“Rumble” event attempts to bridge divide between cultures
FLAGSTAFF, Ariz. —Despite efforts to bridge the gap between tribal and non-tribal communities of the Colorado Plateau, a marked division remains, according to Rumble on the Mountain organizers.
On Jan. 25, Rumble on the Mountain 6 will bring together voices of neighboring tribes and Flagstaff community members in an effort to bridge the divide between tribal and non-tribal world views, science and the warnings of traditional wisdom and students and regional Indigenous issues. The show will feature educational presentations and entertainment (“edu-tainment”) from the Hopi Hooyapi Dance Group, Vernon Masayesva, Ed Kabotie & Tha ‘Yoties, Sage Bond, Leigh Kuwanwisyouma and student participants in Northern Arizona University’s Community-University Public Inquiry program. Live art by Diné artist, Jerrel Singer, will be raffled at the event, with proceeds to benefit KUYI Hopi Radio.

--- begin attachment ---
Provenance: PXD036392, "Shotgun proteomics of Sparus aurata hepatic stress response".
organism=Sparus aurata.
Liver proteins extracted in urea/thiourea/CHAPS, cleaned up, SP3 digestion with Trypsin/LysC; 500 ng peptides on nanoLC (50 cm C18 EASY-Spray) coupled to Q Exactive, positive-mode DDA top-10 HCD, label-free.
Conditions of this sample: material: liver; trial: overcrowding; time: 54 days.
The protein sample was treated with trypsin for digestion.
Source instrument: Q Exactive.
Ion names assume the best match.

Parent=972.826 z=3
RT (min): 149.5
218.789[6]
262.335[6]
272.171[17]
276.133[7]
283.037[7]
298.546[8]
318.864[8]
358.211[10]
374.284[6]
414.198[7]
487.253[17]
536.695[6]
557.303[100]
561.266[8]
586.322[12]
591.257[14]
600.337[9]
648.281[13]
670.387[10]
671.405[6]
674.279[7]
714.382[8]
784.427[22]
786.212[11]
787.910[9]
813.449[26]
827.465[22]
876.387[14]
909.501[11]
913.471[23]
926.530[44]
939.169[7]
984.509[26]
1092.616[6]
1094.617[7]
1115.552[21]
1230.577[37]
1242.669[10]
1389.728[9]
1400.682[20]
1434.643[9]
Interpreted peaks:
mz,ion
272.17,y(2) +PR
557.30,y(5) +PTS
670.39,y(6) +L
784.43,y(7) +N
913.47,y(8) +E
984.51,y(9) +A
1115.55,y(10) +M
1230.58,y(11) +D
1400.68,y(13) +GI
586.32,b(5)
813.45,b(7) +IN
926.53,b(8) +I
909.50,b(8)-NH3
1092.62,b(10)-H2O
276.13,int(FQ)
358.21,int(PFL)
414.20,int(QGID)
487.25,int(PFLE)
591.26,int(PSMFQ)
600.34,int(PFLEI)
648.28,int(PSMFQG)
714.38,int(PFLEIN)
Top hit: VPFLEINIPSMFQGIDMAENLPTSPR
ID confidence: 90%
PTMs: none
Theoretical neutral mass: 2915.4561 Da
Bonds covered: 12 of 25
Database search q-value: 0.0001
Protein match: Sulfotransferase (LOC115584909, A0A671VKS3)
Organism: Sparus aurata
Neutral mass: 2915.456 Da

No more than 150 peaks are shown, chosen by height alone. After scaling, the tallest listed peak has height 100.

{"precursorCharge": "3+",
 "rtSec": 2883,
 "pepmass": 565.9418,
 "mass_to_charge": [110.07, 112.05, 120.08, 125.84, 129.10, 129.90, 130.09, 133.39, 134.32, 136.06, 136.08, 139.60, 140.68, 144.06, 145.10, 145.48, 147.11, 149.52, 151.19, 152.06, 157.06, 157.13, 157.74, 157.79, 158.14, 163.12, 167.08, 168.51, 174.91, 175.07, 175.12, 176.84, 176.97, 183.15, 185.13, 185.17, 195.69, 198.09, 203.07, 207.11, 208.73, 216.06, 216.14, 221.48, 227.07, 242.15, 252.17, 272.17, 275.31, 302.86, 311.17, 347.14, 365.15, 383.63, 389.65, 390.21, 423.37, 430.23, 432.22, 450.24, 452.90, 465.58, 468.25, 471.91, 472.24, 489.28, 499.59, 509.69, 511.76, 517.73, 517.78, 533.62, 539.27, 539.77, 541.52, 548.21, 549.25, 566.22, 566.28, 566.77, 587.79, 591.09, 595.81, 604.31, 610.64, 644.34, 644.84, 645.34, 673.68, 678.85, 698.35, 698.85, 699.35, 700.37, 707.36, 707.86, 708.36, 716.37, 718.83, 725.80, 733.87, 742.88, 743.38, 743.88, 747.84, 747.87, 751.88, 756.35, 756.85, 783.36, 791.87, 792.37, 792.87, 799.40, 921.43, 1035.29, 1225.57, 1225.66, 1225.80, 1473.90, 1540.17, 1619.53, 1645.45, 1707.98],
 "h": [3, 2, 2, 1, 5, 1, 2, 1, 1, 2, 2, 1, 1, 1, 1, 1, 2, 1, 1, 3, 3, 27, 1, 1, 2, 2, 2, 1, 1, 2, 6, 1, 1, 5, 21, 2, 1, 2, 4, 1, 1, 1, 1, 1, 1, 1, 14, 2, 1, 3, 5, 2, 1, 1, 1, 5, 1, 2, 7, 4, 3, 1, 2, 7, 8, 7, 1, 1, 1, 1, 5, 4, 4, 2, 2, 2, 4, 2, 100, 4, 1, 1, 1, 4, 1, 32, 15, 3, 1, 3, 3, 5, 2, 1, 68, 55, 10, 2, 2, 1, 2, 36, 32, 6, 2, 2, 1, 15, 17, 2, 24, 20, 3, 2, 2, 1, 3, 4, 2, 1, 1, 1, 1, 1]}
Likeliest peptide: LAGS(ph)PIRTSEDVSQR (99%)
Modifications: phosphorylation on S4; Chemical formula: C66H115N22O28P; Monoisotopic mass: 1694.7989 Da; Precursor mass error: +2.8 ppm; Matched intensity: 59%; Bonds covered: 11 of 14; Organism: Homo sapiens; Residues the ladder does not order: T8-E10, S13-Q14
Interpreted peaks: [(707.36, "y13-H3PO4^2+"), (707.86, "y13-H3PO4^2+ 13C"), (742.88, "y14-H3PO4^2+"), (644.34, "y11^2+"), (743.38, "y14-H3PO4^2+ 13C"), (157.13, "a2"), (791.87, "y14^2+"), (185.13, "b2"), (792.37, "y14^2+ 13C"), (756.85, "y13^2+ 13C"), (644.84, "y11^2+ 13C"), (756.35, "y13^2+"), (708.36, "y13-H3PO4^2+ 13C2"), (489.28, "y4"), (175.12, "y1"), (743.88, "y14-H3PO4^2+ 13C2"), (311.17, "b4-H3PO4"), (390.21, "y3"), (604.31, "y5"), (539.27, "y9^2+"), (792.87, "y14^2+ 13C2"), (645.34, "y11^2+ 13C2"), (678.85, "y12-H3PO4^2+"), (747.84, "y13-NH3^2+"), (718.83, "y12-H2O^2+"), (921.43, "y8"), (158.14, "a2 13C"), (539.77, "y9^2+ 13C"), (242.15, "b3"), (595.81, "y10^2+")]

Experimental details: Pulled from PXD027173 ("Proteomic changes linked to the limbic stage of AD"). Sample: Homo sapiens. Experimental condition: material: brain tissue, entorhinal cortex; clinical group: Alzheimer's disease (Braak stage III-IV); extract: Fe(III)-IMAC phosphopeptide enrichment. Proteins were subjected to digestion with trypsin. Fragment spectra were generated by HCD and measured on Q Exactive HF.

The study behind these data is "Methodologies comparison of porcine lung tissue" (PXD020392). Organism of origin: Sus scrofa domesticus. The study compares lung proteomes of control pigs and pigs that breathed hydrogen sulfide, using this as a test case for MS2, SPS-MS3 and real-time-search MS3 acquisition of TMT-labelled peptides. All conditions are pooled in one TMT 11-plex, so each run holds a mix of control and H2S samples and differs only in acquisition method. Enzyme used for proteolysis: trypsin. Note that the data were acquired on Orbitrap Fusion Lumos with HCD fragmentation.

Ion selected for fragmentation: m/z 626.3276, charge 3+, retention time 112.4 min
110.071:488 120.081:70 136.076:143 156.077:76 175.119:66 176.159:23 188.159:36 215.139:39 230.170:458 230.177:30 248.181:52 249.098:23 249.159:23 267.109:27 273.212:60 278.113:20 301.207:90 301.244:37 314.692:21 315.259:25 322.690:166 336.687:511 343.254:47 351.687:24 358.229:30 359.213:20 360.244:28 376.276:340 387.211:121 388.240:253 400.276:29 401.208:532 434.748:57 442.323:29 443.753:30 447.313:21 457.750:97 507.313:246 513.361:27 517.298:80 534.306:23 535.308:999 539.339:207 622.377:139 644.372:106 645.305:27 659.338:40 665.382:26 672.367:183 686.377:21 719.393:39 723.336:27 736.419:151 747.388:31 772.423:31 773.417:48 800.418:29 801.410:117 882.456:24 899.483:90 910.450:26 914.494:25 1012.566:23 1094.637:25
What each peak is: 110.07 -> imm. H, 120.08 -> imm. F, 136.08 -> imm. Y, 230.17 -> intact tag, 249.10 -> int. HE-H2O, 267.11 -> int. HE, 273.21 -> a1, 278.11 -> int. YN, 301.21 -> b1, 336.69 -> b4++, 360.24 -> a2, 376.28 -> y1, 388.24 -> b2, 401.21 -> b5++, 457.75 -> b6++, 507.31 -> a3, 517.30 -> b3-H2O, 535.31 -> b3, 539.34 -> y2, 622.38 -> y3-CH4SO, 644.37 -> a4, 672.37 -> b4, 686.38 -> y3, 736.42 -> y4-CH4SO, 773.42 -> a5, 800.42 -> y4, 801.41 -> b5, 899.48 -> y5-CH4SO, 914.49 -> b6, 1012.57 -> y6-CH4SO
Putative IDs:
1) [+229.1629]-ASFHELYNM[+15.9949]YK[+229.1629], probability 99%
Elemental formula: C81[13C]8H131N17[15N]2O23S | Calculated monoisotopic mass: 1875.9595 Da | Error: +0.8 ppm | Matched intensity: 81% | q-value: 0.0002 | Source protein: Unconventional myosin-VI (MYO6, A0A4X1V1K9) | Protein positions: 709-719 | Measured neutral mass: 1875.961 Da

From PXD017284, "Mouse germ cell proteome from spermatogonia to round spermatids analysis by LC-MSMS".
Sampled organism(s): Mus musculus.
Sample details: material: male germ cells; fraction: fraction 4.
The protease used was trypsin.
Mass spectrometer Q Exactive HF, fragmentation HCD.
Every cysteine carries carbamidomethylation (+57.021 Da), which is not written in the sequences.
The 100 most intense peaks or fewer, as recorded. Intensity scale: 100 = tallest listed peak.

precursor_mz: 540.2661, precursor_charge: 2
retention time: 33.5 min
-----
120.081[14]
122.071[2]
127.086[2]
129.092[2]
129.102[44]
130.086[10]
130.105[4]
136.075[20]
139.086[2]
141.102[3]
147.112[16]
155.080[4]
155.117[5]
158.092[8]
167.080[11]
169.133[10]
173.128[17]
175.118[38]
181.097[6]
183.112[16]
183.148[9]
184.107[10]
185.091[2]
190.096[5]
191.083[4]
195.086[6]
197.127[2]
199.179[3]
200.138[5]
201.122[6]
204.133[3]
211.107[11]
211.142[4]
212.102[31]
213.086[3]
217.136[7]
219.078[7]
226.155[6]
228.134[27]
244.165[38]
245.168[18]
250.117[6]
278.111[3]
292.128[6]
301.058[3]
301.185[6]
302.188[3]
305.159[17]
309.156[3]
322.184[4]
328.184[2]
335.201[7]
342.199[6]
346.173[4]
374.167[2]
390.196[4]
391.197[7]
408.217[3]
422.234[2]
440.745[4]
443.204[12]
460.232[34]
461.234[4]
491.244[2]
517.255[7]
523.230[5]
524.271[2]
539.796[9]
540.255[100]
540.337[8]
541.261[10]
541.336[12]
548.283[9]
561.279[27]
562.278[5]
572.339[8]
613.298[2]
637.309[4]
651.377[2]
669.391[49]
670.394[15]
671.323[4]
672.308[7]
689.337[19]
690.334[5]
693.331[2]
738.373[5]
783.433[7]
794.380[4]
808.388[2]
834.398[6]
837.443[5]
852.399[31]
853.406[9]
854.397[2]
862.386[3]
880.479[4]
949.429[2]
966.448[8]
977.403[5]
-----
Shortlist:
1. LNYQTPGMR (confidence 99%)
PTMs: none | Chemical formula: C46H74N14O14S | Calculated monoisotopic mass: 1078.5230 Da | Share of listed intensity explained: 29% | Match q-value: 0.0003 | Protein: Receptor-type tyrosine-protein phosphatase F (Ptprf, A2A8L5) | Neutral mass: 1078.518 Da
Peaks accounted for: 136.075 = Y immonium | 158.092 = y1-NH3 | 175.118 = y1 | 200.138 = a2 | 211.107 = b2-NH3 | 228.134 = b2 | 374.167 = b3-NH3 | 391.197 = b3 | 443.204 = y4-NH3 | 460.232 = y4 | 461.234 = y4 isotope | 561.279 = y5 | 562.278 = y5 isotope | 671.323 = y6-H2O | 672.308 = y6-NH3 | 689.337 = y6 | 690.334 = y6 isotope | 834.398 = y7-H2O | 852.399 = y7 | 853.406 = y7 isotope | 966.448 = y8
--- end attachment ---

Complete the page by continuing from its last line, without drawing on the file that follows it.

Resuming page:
“Rumble on the Mountain 6: Bridging the Divide” is an all-ages event at the Museum of Northern Arizona from 1-5 p.m. Admission is $8 for adults, $5 for students and 12 and under free.
Following the event will be The Aftershock concert at the Green Room featuring Indigenous performers. The nationally acclaimed Levi Platero Blues Band, local reggae/rockers Tha ‘Yoties, acoustic sensation Sage Bond and emerging hip-hop group Macchiato Music, will rotate between two stages throughout the night. The concert is all ages from 7:30-10 p.m. (21+ after 10 p.m.). Admission is $5 at the door or free to attendees of Rumble on the Mountain 6.
“For all of its beauty, the Colorado Plateau and its Indigenous communities have been greatly abused and assaulted by the industrial age. In this great future, more than ever before, we have both the need and the ability to foster understanding between native and non-native communities,” said Event organizer Ed Kabotie.
Information provided by Rumble on the Mountain 6